It generates all combinations of words following the rule "vowel+vowel+consonant", which makes 525 unique valid words (more than 200). It then associates to each of them a frequency that satisfies the law f(x) = 4725/x where x is the rank of the current word, starting at 1 and ending at 525. Then the frequencies are normalized and multiplied so there are at least 30000 words. This code always yields 32074 words to make the involved constants golfable (please see the code explanation). So each word is repeated the amount of times corresponding to the frequency of the same word. Finally the words are shuffled. However it does not guarantee that a word is never repeated five times in a row. Hence the programs generates more than the needed 200 unique words in order to decrease the probability of having a word repeated five times in a row. Please note that this code always generates the same word sequence. The only thing that differs between two runs is the result of the shuffling operation.

## How to evaluate frequency?

I made a simple Python3 code that takes the text in the file named "output" (from the algorithm point of view, it makes sense!) and outputs to "stats.csv".

from collections import Counter
from math import log10

with open("output", "r") as f:
with open("stats.csv", "w") as stats:
words = f.read().split()
freqs = Counter(words)
freqs = sorted([(i,freqs[i]) for i in freqs],key=lambda x:-x)

print(len(words), "words")
stats.write("logX;logF\n")
for i, (key, f) in enumerate(freqs):
stats.write(str(log10(i+1))+";"+str(log10(f))+"\n")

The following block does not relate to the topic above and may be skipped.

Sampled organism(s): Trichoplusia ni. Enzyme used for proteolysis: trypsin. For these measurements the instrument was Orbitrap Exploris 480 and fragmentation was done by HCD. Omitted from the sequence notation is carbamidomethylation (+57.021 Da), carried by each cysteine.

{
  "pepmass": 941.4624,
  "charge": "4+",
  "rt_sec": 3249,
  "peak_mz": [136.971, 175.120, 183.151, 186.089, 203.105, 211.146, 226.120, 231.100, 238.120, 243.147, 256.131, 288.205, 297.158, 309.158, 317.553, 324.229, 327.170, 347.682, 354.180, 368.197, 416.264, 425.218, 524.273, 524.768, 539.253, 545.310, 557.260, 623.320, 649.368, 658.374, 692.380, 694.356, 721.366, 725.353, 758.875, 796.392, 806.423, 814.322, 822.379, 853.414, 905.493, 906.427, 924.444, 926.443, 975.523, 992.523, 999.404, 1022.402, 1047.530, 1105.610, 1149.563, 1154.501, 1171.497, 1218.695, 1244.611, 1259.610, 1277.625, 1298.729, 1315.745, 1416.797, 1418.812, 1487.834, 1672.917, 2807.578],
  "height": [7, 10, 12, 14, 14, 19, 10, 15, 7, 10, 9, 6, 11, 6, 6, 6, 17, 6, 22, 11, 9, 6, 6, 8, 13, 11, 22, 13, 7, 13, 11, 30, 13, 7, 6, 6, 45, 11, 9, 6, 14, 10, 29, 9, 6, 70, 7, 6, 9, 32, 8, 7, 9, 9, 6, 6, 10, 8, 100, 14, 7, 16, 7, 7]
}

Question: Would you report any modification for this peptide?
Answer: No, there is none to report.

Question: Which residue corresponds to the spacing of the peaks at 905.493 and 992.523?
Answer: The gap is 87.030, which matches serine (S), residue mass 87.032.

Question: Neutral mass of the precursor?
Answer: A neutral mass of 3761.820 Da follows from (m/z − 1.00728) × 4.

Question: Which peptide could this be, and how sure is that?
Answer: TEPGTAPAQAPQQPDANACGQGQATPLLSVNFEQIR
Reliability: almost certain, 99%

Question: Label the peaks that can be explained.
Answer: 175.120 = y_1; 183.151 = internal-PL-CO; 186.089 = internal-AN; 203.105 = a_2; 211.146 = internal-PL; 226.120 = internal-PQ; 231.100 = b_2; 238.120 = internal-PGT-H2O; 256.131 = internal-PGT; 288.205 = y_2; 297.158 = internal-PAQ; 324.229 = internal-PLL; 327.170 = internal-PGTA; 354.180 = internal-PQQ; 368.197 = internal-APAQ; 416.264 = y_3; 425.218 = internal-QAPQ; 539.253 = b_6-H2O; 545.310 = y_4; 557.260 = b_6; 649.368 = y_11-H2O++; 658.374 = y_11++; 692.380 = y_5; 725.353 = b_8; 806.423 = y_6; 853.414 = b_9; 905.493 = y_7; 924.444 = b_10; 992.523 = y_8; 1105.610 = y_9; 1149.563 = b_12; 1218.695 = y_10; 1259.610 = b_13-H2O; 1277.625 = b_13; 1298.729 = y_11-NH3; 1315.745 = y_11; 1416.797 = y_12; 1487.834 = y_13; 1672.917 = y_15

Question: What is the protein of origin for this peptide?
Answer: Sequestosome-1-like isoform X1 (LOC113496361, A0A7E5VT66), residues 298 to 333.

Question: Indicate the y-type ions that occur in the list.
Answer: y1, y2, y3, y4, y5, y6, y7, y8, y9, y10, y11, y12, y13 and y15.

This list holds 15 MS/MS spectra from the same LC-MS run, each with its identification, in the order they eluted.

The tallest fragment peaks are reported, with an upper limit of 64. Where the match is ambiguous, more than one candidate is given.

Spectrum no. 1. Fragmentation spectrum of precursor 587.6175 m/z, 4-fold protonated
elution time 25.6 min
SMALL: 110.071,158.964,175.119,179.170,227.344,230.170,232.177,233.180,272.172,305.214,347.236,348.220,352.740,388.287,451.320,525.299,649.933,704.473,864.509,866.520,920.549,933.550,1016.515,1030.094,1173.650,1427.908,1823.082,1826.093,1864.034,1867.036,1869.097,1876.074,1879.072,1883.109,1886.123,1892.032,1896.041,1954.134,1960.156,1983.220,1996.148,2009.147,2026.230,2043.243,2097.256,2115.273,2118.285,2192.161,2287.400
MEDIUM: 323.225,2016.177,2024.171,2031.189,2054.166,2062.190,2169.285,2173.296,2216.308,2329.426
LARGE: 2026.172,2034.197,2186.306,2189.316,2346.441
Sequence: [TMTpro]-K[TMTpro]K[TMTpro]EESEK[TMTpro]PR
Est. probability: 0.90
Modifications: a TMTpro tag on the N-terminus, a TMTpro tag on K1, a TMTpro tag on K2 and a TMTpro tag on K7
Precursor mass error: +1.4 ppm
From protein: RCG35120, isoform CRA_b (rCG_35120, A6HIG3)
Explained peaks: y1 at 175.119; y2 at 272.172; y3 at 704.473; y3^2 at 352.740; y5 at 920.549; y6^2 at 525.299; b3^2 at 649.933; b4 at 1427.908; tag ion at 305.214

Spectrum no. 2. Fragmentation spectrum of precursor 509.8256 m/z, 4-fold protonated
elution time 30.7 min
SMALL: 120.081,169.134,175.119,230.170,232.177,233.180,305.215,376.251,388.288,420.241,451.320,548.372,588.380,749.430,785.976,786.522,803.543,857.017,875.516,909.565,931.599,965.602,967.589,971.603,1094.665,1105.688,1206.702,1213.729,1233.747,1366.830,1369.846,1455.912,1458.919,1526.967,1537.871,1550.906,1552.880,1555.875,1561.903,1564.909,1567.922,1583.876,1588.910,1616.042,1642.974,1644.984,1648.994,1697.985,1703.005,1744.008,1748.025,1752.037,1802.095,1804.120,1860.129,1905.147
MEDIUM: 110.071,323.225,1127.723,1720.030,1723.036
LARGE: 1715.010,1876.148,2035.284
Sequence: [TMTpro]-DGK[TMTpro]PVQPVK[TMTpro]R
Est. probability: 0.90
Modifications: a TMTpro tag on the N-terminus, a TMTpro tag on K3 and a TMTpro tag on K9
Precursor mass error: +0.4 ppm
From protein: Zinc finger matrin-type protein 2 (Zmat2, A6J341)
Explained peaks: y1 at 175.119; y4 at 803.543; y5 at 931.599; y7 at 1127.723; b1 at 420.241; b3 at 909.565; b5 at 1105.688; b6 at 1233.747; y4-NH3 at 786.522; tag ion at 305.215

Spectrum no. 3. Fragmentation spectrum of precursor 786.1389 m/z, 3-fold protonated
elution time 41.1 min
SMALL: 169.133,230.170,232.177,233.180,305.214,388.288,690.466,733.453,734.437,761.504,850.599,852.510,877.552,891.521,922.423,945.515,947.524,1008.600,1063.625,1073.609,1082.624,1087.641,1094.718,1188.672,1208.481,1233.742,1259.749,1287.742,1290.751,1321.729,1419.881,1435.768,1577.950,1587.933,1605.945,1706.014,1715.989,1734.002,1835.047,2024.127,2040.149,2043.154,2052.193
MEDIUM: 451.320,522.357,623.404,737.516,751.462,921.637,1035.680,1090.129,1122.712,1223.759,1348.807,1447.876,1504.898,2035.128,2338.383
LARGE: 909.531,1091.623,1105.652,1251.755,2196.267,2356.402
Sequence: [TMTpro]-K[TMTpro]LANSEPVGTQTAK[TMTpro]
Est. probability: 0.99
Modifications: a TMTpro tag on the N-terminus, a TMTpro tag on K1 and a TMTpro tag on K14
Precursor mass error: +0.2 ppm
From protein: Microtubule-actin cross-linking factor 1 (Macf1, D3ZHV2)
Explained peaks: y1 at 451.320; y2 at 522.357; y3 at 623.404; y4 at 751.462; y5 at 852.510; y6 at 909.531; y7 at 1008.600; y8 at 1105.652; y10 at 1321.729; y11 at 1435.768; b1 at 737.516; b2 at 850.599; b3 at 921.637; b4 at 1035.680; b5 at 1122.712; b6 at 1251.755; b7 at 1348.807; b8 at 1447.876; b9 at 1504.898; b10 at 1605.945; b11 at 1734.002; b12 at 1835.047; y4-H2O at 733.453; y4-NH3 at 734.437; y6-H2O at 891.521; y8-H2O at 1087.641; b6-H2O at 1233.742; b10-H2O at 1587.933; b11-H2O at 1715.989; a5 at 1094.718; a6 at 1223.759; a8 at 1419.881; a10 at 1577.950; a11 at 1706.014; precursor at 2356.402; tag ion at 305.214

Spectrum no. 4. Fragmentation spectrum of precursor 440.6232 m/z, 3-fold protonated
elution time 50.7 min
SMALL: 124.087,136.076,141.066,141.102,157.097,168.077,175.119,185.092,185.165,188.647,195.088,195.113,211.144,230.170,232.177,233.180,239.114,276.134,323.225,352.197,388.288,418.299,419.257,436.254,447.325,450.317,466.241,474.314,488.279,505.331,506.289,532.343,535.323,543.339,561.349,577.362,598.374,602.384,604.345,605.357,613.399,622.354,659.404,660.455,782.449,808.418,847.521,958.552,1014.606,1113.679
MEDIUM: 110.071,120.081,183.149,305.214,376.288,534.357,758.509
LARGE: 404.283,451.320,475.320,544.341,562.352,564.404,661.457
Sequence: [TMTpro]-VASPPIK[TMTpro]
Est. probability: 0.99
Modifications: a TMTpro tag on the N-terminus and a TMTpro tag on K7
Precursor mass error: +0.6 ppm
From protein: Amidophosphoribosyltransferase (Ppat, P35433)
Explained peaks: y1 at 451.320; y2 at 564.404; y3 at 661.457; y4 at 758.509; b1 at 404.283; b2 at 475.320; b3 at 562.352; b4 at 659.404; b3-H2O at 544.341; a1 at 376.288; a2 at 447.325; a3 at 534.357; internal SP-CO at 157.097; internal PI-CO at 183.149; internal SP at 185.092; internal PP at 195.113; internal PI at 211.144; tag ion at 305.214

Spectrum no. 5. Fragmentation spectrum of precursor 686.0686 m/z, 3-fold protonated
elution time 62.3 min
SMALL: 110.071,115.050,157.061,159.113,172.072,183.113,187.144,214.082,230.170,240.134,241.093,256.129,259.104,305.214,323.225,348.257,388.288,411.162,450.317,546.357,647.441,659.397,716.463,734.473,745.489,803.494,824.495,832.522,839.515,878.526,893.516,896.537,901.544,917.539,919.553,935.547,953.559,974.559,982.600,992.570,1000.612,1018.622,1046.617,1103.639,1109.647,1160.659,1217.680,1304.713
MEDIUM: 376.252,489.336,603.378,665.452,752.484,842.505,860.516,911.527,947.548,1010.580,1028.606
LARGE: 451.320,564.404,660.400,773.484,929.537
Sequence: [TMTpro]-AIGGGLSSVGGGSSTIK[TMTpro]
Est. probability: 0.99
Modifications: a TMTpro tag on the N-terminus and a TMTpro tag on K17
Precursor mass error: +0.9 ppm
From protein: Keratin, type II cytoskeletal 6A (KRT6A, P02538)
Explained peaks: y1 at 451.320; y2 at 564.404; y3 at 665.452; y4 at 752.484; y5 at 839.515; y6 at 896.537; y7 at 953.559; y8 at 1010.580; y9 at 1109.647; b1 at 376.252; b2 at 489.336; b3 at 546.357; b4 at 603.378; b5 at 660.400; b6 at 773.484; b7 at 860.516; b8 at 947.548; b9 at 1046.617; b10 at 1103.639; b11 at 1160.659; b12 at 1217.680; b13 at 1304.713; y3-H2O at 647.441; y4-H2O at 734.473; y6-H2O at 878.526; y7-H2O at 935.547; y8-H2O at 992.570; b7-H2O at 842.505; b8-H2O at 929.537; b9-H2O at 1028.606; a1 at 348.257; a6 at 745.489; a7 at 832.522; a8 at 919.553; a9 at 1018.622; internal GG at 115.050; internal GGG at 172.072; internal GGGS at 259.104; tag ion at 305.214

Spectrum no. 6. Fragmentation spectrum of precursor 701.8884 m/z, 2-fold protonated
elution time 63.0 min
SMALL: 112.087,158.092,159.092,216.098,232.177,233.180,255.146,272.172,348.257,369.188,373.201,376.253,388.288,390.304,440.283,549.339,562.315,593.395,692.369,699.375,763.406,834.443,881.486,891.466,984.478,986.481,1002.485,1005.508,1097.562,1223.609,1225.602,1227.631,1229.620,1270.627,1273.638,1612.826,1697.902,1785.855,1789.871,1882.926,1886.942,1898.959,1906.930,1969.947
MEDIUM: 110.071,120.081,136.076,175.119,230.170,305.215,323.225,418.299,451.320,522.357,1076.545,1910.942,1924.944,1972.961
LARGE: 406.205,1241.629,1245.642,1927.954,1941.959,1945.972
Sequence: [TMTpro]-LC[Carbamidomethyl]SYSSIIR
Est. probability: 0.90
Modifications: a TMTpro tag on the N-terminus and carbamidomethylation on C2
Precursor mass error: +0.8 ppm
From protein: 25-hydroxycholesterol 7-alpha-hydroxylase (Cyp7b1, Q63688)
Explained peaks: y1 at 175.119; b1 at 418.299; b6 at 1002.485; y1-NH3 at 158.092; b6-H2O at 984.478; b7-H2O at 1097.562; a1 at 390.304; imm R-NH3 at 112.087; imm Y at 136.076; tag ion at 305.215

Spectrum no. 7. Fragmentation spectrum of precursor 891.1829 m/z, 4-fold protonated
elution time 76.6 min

Which always yields the following distribution for my code: So the slope is -1.0138. This value is now less close to -1 than the slope of the previous code, but it still satisfies the slope constraints.

• Thank you for the script to evaluate frequency, note that you have an extra  at the end. Also, why do you use semicolons as separators? csv usually stands for comma separated values ;) – Leo Dec 4 '16 at 18:44
• Yes you're right haha! I got confused with markdown for a second. I used inline code first, then realized it was more appropriate to use a code block but I forgot to remove the extra . I use semicolons as csv separators because I'm French and some softwares or companies are used to putting decimal values with comas instead of dots as we do with handwritten decimal values. Although I always use the dot to separate the integer part from the fractional part, I use the semicolon without further thinking. But hey, ssv is great as well ;) – Osable Dec 4 '16 at 18:51

# Bash/Core Utils, 122 110 bytes

for w in {b,c,d}{a,e,i}{f,g,h}{o,u,a}{j,k,l};{ let ++x;yes $w|head -$[5575/x];}|shuf --random-source=<(yes ae)


Unrolled:

for w in {b,c,d}{a,e,i}{f,g,h}{o,u,a}{j,k,l};{
let ++x
yes $w|head -$[5575/x]
}|shuf --random-source=<(yes ae)


The for w loop generates 243 distinct words. let ++x; increments initially unset x (per arithmetic expression rules during that first execution, x is treated as 0 and thus its increment sets it to 1). The next line thus generates succeeding words at frequency 5575/x to approximate zipf frequency.

The next step is to permute this deterministically to fit the repetition requirement; despite --random-source being a terribly large flag name, using it with shuf beats the char count of hand rolling a mul-mod selector. yes ae is actually the shortest fixed "random" device I found to comply.

This generates this 33729 word essay [pastebin].

## Bash/Core Utils, 96 84 bytes (non-competing)

For a non-deterministic approach, just chop off shuf flags:

for w in {b,c,d}{a,e,i}{f,g,h}{o,u,a}{j,k,l};{ let ++x;yes $w|head -$[5575/x];}|shuf


## Analysis

The zipf slope is tuned to be straight. Using Excel to plot on logarithmic scales: The teacher should notice a zipf slope of =-1.000764.